From earlier detection of blood blockages to easier testing of the quality of wine, Australia was playing a leading role in the third light-powered revolution, an elite physicist said.
Professor Tanya Monro said developments in the use of photons, or particles of light, would allow new or improved measurements in everything from the earth's crust to embryos, with major commercial and medical benefits likely.
"This is the third revolution: the first was generating photons, the invention of the laser and photons with very specific properties on demand, and the second was communicating, working out how to transport them over hundreds and thousand of kilometres down transparent optical fibres," she said.
"The third is using them to interrogate the materials through which they pass."
The University of South Australia's deputy vice-chancellor for research and innovation, and a member of the Prime Minister's Commonwealth Science Council, Professor Monro said techniques of putting small holes in optical fibres had created the ability to collect biological samples smaller in volume than a single cell.
"Measurements that previously would have been made on aggregates of cells, outside the body, could now in principle be done inside the body," she said.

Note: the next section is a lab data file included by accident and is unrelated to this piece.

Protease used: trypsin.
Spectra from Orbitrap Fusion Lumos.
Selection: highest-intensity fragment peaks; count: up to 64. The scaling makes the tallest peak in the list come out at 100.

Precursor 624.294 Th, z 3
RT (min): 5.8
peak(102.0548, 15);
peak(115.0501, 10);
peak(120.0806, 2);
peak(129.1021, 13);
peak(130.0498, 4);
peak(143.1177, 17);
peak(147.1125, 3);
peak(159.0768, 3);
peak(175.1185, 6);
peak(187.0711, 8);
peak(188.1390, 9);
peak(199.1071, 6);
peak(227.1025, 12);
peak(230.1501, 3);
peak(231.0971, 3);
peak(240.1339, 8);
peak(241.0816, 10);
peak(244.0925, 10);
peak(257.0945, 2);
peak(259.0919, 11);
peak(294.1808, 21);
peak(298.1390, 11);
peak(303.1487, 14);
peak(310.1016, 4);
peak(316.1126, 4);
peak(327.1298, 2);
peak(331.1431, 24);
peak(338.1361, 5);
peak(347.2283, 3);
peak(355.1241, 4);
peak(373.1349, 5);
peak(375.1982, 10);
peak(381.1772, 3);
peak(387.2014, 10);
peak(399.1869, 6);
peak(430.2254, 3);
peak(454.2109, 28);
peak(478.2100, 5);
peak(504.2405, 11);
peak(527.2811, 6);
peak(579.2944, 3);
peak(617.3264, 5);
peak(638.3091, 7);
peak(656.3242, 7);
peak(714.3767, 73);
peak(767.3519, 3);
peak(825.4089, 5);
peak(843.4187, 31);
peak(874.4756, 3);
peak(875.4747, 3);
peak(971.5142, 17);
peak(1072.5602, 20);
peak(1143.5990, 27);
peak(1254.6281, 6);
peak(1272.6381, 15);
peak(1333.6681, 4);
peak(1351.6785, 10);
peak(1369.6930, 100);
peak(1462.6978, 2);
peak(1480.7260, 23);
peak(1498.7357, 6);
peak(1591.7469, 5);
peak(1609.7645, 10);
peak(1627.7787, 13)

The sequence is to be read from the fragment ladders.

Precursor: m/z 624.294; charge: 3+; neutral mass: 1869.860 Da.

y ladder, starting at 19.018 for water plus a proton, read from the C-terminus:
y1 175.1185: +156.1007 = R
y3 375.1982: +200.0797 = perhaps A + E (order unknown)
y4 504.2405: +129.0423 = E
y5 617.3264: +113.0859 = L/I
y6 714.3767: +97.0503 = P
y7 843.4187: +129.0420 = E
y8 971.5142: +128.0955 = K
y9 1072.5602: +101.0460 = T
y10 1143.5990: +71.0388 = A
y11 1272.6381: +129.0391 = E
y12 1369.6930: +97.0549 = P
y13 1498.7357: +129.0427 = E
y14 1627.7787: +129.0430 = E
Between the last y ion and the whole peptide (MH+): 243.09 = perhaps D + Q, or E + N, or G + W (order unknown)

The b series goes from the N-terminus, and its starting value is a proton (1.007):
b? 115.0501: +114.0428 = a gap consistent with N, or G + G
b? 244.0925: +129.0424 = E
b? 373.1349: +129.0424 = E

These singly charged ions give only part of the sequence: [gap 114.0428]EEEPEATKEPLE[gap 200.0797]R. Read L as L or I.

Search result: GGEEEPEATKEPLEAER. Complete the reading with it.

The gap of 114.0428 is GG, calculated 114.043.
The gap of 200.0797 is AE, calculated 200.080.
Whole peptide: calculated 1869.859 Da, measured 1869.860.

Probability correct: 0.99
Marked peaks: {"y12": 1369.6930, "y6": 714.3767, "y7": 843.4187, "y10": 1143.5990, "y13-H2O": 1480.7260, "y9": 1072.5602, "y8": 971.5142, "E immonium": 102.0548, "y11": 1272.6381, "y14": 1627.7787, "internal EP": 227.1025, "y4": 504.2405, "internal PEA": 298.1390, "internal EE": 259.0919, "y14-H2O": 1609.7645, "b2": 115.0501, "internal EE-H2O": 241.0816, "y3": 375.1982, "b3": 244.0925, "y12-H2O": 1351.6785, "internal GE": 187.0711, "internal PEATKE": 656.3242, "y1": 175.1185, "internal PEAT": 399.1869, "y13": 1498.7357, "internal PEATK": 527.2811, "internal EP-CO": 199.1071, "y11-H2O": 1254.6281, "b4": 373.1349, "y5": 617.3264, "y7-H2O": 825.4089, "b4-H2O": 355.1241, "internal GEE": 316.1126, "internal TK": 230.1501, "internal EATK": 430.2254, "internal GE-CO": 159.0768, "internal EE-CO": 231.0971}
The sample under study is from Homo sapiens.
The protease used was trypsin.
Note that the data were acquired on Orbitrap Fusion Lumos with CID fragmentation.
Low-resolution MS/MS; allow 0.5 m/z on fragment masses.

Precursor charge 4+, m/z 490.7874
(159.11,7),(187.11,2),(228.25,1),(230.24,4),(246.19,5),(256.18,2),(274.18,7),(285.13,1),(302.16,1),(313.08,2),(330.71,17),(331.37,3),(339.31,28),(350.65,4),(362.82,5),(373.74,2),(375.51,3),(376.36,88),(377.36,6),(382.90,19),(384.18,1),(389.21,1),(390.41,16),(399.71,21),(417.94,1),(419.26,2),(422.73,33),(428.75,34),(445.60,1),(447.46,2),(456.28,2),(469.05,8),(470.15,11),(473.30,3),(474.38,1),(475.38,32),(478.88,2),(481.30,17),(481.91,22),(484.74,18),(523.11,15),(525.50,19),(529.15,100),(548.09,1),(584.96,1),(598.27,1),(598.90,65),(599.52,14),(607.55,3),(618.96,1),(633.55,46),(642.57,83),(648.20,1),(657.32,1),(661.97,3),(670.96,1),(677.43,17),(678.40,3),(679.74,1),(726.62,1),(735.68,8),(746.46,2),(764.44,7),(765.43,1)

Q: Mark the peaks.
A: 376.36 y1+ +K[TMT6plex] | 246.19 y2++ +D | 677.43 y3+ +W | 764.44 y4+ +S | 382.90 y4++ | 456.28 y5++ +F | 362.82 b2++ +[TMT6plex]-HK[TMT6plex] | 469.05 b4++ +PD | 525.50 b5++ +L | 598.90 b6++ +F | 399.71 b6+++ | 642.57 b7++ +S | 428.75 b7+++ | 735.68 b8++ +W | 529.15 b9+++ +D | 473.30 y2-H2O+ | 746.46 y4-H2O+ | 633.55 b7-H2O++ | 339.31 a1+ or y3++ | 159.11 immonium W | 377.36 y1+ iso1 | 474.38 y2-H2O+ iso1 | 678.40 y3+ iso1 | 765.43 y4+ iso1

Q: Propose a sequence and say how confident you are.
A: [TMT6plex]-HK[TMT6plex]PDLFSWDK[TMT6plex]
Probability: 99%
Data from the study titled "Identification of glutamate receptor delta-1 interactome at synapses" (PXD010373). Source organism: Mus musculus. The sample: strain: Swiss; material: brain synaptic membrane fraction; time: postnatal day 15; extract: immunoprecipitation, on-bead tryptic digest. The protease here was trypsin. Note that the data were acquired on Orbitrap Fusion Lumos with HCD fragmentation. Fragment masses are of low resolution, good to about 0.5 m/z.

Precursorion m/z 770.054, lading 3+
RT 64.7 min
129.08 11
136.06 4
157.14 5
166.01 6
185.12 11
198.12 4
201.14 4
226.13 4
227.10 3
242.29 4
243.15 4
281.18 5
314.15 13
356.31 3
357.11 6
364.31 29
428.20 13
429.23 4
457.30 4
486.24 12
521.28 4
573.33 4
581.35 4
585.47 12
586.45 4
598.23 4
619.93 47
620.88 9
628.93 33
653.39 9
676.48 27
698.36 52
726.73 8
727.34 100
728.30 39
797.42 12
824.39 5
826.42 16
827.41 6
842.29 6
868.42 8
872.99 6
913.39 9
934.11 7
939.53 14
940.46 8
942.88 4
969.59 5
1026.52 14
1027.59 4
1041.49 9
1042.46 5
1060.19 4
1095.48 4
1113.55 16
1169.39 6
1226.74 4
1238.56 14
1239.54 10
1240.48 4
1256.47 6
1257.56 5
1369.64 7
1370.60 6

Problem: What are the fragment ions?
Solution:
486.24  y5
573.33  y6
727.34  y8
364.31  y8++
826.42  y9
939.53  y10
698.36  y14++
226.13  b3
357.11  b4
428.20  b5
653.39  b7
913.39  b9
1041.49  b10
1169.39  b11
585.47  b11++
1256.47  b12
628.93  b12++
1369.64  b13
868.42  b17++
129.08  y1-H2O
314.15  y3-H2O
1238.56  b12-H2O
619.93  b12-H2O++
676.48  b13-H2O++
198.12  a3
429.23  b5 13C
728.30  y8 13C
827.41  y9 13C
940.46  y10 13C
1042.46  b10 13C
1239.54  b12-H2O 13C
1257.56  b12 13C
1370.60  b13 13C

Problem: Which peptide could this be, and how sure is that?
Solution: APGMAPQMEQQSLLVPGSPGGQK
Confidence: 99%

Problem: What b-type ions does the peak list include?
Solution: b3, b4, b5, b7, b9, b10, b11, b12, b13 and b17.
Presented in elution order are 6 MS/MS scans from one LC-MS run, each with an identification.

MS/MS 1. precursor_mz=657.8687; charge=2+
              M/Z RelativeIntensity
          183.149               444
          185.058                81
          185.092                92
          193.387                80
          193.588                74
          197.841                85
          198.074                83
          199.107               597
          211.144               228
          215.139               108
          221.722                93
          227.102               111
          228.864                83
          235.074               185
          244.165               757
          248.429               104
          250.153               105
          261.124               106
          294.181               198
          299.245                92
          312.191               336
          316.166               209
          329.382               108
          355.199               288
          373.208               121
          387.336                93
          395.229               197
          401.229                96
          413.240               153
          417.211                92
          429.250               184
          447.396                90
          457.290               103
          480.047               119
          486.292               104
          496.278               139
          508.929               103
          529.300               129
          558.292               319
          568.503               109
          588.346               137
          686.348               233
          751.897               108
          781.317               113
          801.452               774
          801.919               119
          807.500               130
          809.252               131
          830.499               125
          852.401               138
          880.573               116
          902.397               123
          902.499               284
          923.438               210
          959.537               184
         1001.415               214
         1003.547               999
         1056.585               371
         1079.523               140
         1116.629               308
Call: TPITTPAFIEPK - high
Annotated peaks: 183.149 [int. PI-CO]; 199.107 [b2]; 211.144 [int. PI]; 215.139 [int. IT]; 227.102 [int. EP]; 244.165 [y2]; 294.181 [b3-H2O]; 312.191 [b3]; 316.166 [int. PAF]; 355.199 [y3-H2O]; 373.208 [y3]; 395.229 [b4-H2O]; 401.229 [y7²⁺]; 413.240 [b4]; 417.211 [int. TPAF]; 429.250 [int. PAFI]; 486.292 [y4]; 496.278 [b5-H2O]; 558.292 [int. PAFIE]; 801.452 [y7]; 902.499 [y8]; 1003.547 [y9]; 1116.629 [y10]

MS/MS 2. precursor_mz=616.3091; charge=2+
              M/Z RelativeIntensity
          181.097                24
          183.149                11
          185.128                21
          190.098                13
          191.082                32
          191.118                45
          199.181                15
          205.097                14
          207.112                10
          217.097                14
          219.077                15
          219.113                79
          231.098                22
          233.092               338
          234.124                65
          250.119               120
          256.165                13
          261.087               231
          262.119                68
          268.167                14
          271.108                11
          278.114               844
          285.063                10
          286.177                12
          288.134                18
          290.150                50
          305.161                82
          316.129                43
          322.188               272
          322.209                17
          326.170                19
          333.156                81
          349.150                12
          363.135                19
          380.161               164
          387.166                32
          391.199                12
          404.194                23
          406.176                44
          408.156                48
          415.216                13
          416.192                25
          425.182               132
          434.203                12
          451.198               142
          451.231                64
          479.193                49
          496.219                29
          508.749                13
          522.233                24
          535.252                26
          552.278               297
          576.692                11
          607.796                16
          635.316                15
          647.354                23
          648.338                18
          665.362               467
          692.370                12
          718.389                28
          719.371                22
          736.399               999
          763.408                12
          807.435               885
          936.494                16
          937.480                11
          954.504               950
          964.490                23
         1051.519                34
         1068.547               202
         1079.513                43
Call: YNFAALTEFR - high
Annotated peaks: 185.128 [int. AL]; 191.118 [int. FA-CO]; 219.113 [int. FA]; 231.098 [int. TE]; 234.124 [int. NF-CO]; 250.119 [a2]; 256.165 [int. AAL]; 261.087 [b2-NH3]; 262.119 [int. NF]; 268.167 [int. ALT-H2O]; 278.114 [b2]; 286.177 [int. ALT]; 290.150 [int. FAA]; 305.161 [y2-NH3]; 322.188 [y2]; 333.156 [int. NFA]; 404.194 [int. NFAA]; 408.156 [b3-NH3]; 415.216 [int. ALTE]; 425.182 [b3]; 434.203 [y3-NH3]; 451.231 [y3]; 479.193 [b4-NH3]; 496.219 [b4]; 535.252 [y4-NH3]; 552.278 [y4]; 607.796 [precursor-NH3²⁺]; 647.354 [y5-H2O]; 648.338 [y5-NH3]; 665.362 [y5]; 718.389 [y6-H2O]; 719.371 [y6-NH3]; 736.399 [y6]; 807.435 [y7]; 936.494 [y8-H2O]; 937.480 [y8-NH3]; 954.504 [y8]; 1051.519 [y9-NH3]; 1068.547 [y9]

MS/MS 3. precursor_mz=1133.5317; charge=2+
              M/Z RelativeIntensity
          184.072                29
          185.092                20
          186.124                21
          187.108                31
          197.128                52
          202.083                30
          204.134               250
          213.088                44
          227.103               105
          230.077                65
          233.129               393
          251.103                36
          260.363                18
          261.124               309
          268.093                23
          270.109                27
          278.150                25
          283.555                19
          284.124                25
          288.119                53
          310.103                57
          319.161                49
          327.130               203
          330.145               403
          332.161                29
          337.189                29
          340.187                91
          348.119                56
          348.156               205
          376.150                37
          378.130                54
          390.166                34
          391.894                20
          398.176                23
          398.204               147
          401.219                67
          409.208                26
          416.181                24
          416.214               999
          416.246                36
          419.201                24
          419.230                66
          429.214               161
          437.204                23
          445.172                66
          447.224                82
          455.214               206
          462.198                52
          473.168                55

"We're developing probes, for example, looking at plaque in the cardiovascular system, and essentially fingerprinting those plaques [to find if] they will survive with you to your ripe old age and cause you no issue, or is it a nasty one that could break off and form a blood clot?"
The Centre for Nanoscale BioPhotonics, led out of South Australia, was also working on ways to monitor embryos, helping to understand how their environment changed their development.
Professor Monro, 43, said Australia had a particular edge in photonics, a historical strength which had only grown in the last decade.
The new use of photonics could deliver massive cost-savings for miners, who currently have to make continued use of million-dollar equipment to pick up a core sample which then goes off to a lab, with results often taking months to return.
"Instead, at the time of drilling, you could put a probe or sensor on the drill and say, "tell us when we go in what's there"," she said.
Professor Monro said advanced photonics-led analysis at wineries could improve quality control and reduce wine wastage.
In-body sensors were probably 10-plus years away, and the mining application had not been implemented on a drill bit yet, she said.
"I myself with colleagues have a company developing finger nail-sized lasers which we're manufacturing," she said.
Professor Monro, who spoke at the National Press Club on Wednesday as part of a panel looking at gender equality in STEM fields, returns to Canberra on April 5 to speak about the light revolution at The Shine Dome.